The Pulitzer Prize is a U.S. award for achievements in newspaper and online journalism, literature and musical composition. It was established by Hungarian-American publisher Joseph Pulitzer and is administered by Columbia University in New York City. According to the administrators of the Pulitzer Prize the correct pronunciation of the name should sound like the verb pull, as in “Pull it, sir.” Prizes are awarded yearly in 21 categories. In 20 of these, each winner receives a certificate and a $10,000 cash award. The winner in the public service category of the journalism competition is awarded a gold medal, which always goes to a newspaper, although an individual may be named in the citation.
Joseph Pulitzer was a journalist and newspaper publisher, who founded the St. Louis Post-Dispatch, and bought the New York World. Pulitzer left money to Columbia University upon his death in 1911, and a portion of his bequest was used to found the university’s journalism school in 1912. The first Pulitzer Prizes were awarded June 4, 1917, and they are now announced each April. Recipients are chosen by an independent board (see below).
Famous recipients of the Pulitzer Prize include President John F. Kennedy for Biography; Margaret Mitchell, Saul Bellow, Ernest Hemingway, Eudora Welty, Harper Lee, William Faulkner, Upton Sinclair, and Toni Morrison for Fiction; Roger Ebert for Criticism; and Tennessee Williams, Arthur Miller, Rodgers and Hammerstein, and Stephen Sondheim for Drama.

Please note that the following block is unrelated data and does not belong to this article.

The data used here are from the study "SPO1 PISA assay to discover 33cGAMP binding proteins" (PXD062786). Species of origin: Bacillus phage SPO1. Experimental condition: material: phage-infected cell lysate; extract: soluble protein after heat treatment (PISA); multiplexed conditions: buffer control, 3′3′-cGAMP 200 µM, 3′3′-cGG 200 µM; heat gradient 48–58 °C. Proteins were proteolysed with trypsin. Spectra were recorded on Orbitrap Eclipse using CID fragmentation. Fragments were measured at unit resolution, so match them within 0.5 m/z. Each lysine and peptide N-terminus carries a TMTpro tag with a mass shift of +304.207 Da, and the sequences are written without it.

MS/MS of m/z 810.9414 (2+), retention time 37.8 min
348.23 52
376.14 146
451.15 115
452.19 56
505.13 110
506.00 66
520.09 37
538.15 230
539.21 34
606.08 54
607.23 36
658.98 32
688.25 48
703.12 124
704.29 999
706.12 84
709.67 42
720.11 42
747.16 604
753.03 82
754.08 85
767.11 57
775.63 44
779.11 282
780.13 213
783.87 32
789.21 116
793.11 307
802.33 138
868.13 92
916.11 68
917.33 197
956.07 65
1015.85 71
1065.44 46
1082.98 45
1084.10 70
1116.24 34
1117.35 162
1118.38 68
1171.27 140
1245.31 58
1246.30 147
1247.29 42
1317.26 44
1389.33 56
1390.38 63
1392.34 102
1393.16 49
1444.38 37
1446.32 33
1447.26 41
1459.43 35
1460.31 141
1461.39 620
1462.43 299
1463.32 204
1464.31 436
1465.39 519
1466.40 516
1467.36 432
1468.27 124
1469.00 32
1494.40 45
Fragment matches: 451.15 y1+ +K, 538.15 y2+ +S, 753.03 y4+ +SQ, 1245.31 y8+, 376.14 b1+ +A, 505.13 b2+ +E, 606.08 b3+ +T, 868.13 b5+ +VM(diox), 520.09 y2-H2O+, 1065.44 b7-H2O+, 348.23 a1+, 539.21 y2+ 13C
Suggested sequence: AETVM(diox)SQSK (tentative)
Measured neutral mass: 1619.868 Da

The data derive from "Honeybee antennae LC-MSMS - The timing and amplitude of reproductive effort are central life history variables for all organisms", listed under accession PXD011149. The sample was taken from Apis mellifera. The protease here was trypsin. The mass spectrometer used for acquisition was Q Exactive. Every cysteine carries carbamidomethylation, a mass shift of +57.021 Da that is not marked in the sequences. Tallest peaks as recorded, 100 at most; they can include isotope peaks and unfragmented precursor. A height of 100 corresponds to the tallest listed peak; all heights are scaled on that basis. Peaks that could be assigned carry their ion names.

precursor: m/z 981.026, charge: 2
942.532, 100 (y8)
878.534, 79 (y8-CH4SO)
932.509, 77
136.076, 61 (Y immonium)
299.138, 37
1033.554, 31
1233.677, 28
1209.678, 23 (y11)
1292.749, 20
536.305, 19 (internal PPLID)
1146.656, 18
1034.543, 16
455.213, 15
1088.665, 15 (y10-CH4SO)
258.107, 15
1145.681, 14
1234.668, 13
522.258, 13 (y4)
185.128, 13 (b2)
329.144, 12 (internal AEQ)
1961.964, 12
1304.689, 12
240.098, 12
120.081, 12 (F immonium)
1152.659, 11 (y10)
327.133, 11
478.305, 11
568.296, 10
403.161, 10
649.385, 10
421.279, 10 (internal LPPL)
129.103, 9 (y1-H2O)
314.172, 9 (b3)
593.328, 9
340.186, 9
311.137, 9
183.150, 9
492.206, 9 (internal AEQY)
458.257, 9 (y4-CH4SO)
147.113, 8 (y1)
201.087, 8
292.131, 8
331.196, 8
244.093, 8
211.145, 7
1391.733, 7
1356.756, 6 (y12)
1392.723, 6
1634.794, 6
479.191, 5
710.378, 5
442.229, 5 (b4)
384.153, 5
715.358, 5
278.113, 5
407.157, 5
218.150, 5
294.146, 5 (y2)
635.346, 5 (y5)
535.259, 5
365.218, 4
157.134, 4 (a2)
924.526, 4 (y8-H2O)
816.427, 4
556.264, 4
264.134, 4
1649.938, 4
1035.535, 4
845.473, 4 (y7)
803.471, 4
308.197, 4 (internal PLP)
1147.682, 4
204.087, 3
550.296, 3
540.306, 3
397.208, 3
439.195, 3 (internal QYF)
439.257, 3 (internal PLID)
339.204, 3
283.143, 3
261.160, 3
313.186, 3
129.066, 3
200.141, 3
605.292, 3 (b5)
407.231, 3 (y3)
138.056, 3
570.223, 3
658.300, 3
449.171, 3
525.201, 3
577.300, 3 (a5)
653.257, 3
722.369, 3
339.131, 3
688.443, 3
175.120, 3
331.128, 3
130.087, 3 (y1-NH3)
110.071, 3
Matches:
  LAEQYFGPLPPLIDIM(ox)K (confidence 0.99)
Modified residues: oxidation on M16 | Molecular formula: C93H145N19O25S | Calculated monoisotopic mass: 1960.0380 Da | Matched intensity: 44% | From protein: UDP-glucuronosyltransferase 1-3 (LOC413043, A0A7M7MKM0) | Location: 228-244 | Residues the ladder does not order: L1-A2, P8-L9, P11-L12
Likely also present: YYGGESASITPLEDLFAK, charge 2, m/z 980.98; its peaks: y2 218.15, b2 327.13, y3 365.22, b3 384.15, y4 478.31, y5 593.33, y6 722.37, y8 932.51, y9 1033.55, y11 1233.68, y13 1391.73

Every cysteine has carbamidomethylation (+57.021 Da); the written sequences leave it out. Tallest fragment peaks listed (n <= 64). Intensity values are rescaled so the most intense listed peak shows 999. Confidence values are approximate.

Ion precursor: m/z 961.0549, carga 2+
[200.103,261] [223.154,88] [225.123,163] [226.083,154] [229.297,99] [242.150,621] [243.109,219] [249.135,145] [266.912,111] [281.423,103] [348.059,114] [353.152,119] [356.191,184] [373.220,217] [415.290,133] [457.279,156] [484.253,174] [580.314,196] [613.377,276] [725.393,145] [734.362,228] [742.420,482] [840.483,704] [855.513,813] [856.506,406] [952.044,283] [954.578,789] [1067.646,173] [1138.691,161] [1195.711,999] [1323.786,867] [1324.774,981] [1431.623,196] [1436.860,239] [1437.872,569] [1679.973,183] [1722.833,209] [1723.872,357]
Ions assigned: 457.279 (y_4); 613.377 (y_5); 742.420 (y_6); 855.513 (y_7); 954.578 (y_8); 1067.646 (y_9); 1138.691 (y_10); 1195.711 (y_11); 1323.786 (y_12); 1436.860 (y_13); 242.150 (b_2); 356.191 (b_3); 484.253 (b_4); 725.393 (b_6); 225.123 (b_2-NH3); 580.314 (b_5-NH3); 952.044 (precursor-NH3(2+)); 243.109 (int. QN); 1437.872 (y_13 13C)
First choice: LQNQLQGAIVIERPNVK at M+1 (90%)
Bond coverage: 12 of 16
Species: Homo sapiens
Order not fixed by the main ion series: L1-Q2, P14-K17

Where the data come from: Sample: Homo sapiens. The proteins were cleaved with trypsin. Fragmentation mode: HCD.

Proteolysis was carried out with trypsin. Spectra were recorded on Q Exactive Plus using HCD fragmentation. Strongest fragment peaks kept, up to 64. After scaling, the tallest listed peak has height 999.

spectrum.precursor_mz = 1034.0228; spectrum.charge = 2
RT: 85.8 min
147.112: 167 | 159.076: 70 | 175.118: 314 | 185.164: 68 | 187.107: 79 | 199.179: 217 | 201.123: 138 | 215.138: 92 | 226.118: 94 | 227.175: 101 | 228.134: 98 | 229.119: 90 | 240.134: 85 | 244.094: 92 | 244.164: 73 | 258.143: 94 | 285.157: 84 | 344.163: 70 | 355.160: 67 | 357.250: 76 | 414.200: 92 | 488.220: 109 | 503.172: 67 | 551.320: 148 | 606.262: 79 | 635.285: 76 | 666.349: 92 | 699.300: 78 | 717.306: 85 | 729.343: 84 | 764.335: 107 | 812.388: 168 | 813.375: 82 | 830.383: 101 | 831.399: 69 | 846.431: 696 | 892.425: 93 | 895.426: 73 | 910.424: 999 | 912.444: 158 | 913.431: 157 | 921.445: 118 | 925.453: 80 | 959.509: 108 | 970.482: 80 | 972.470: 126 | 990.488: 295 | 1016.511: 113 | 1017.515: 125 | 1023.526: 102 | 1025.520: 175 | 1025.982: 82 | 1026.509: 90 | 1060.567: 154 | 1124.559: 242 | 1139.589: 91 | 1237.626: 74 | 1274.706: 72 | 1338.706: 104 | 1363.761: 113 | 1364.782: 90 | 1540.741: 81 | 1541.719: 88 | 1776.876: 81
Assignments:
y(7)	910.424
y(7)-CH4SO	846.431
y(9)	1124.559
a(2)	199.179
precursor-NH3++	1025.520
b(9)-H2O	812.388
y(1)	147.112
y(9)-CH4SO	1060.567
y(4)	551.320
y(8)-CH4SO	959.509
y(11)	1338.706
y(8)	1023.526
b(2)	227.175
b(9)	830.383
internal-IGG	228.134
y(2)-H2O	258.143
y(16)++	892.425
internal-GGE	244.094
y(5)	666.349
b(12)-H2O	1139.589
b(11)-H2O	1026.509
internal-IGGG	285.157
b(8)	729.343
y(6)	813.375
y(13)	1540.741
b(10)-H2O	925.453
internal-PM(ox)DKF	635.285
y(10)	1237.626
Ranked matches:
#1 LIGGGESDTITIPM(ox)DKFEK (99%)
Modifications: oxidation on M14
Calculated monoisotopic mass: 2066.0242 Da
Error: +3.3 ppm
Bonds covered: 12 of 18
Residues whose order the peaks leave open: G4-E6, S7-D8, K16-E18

Notable winners of more than one Pulitzer Prize include David McCullough (twice) for Biography; Robert Frost (four times), Archibald MacLeish (twice), and Robert Lowell (twice) for Poetry; Gene Weingarten (twice) for Feature Writing; Thomas L. Friedman (three times) for International Reporting and Commentary; Margaret Leech (twice) for History; Eugene O’Neill (four times), Edward Albee (three times), and August Wilson (twice) for Drama; Norman Mailer (twice) for Fiction and Non-Fiction; and William Faulkner (twice), John Updike (twice), and Booth Tarkington (twice) for Novel / Fiction (this category’s name was changed in 1948 from Novel to Fiction). Both Eugene O’Neill and Booth Tarkington accomplished the feat of winning the prize twice in a 4-year period. Gene Weingarten won twice in a 3-year period (2008 and 2010). Thornton Wilder, Carl Sandburg, and Robert Penn Warren are notable for winning prizes in more than one category. Wilder won once in the Novel category and twice in Drama, Warren won once for Fiction and twice for Poetry, and Sandburg won once for Biography and twice for Poetry.
Pulitzer Prizes are determined and awarded by the governing board. As of May 1, 2008, the current board members are: